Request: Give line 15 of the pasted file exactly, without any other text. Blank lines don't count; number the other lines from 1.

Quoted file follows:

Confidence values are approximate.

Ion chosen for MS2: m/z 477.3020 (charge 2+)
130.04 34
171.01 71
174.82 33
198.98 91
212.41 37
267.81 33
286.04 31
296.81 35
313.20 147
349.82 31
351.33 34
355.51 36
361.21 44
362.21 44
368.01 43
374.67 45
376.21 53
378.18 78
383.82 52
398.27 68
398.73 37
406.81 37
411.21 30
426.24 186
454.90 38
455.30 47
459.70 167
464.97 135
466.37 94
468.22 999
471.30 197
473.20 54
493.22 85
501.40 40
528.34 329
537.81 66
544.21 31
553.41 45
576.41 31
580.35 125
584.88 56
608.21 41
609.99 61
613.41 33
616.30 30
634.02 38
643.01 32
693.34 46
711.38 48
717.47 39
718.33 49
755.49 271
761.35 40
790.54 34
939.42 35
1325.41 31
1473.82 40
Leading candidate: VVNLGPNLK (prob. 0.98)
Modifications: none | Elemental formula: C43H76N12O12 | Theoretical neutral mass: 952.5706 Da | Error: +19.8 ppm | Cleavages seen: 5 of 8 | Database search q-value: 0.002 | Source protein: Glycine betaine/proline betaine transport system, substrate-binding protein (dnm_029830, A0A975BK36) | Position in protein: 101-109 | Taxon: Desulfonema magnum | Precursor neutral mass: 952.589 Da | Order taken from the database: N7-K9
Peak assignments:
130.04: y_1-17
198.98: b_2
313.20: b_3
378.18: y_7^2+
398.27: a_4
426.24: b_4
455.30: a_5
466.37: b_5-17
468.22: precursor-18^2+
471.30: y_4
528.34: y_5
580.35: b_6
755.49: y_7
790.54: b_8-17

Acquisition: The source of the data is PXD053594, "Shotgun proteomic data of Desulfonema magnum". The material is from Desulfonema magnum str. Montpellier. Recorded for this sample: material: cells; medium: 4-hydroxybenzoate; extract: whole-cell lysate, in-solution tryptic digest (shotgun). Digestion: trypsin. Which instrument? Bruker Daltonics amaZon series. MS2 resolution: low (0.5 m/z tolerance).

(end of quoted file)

361.21 44